Definition of elope in English:



[no object]
  • Run away secretly in order to get married.

    ‘later he eloped with one of the housemaids’
    • ‘‘I eloped with John Bardy, the stableboy you fired,’ Annabelle said coldly.’
    • ‘I'm beginning to understand some of what my mother must have gone through after I eloped with Rolf.’
    • ‘Never particularly happy in his home life, at the age of 19 Shelley eloped with his first love, Harriet Grove, who bore him a daughter two years later.’
    • ‘She eloped with a Greek, so we're going to Greece to meet the in-laws.’
    • ‘But Avon was long gone, having eloped with her high-school love interest, David Wrighter.’
    • ‘You just disappeared and Eileen told me that you had eloped with a man you'd been seeing on the sly.’
    • ‘She remembered the solitary week his clinic had lasted before he had eloped with the superintendent's wife.’
    • ‘Hogarth, his sometime pupil, eloped with his daughter in 1729.’
    • ‘By the early 1950s, however, she had eloped with the Czech-Irish writer Ernest Gebler and by the time her first book was published, she had left for London, where she has lived ever since.’
    • ‘One long sequence in which she tells Charles the story of how she eloped with her husband, and the consequences that ensued, is a minor tour de force of sustained emotional expression.’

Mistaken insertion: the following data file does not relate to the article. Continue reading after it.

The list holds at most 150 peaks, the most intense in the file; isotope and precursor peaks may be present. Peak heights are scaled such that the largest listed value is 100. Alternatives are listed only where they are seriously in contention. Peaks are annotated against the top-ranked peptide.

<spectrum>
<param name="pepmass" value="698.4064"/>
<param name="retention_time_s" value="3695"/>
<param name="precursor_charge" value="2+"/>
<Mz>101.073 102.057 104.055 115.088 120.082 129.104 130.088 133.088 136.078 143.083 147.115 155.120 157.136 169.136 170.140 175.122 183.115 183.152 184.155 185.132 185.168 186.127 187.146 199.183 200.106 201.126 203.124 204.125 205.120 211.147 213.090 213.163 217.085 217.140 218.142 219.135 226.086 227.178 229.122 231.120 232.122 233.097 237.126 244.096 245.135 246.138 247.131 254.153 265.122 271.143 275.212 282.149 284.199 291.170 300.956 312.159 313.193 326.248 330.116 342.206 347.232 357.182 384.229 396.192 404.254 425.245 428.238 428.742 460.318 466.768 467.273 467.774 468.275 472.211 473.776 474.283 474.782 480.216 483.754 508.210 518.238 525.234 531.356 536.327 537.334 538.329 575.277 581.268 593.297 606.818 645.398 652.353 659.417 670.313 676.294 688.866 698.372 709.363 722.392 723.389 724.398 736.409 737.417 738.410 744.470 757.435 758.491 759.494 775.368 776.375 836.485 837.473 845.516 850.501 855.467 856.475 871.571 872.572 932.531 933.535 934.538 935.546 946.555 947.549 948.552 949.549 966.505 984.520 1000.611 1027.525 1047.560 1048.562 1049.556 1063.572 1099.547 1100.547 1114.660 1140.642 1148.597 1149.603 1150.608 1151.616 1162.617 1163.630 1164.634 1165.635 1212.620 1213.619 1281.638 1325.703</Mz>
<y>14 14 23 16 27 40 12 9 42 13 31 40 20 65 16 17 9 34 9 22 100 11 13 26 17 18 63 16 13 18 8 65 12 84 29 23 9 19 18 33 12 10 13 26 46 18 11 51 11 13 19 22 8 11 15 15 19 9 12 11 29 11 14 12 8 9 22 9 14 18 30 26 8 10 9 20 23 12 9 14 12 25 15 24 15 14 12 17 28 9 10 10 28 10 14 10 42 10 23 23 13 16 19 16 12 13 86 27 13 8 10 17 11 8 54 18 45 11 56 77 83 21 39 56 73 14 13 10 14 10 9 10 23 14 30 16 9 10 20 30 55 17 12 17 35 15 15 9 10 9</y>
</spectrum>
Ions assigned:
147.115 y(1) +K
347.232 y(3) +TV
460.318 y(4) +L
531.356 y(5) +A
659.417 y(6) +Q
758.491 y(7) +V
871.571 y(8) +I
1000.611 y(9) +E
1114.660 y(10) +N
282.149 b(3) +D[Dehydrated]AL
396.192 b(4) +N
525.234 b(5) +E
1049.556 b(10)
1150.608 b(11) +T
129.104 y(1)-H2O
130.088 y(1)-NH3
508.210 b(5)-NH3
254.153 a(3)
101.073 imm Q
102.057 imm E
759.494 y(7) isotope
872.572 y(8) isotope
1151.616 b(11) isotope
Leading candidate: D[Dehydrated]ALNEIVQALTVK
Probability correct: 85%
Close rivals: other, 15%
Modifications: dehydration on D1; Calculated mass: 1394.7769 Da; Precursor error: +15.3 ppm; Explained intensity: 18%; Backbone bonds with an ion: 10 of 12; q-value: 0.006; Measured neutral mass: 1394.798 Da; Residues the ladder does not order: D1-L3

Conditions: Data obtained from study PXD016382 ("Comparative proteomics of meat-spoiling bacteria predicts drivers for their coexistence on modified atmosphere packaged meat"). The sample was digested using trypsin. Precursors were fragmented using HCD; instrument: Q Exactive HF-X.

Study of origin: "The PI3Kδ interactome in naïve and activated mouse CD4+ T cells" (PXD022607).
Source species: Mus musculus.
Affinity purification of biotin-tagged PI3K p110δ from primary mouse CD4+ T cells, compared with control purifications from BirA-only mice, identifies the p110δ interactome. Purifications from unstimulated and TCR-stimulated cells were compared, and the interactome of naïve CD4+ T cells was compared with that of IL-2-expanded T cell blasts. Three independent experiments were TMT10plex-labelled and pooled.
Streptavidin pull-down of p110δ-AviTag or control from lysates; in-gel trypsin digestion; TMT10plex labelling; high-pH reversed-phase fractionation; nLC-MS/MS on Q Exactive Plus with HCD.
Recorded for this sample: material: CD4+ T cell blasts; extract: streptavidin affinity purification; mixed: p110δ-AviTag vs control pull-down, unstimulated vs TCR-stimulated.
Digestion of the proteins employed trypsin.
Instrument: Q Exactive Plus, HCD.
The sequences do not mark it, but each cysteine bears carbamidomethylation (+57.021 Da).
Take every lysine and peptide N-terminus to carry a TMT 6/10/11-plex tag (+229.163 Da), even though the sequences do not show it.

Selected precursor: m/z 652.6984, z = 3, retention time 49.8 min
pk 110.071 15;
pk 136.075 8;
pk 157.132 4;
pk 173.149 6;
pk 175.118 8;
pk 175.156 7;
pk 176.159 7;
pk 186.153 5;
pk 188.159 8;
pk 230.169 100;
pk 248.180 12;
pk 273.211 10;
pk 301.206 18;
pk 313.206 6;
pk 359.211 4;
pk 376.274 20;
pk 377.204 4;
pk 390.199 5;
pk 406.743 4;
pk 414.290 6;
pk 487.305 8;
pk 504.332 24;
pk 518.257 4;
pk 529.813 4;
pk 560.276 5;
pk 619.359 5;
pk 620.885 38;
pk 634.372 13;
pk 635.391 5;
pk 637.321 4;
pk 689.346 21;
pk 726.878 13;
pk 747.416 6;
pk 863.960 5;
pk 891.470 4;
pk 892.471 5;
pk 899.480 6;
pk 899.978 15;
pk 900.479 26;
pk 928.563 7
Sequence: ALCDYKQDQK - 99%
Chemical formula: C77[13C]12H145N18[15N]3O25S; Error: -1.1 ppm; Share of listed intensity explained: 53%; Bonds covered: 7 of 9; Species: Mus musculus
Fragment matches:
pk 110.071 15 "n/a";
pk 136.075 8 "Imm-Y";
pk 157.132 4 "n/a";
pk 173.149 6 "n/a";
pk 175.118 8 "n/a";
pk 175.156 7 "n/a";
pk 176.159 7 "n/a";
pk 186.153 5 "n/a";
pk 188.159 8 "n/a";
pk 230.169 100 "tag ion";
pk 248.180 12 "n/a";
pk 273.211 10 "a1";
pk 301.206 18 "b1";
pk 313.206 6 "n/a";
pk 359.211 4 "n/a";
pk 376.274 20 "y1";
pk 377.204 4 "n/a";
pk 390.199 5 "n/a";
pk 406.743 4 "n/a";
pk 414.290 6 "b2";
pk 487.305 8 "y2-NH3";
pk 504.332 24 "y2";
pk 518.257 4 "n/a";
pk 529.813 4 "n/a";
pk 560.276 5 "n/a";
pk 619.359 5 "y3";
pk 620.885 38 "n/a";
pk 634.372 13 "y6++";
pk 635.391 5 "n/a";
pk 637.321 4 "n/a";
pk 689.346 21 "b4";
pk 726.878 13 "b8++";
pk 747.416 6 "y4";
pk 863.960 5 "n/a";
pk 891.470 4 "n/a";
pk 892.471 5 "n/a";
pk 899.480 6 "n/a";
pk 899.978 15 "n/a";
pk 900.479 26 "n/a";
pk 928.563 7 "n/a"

• ‘Although Caroli never ‘escaped her mother's domination,’ she did succeed in leaving home when she eloped with a man she had ‘dated for two weeks.’’
    • ‘After being expelled from various convent schools and working briefly as a model, she eloped with an aspiring poet when she was 18.’
    • ‘Today she was complaining about her grand-daughter who had eloped with the washer-man.’
    • ‘So she eloped with a guy with bad anger management problems so they could start a new life… with no money, no plan, and absolutely nowhere to go.’
    • ‘He eloped with a daughter of the duke of Richmond in 1744 and they were a devoted couple, dying within days of one another.’
    • ‘‘Of course,’ said Cyrvil, recalling her own Mother's lady-in-waiting who had eloped with a knight from another Great Isle.’
    • ‘Tell me honestly, would you truly befriend your enemies after discovering their kid eloped with your child, and then made this whole chaotic catastrophe that led to their deaths?’
    • ‘As Elizabeth Linley, before she eloped with Sheridan around 1773, the sitter was a professional singer and member of a celebrated musical family in Bath.’
    • ‘Count Baldwin I of Flanders eloped with Judith, daughter of King Charles the Bald of the west Franks, who was by the age of 16 the widow of two kings of Wessex.’
    run away to marry, run away together, run off together, slip away, sneak off, steal away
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Late 16th century (in the general sense ‘abscond, run away’): from Anglo-Norman French aloper, perhaps related to leap.